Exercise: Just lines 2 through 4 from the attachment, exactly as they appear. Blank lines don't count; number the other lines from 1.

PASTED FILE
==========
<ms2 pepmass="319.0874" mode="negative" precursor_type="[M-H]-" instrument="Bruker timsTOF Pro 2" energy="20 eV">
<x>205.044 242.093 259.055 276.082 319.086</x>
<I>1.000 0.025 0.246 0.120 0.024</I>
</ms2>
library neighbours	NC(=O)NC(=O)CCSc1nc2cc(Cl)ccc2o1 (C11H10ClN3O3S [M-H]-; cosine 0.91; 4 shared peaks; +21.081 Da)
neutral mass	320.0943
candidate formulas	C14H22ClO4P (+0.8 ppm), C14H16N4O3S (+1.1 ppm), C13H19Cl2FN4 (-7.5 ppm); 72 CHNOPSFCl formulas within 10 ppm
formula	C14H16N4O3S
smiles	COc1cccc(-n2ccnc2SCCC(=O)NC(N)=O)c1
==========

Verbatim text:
<x>205.044 242.093 259.055 276.082 319.086</x>
<I>1.000 0.025 0.246 0.120 0.024</I>
</ms2>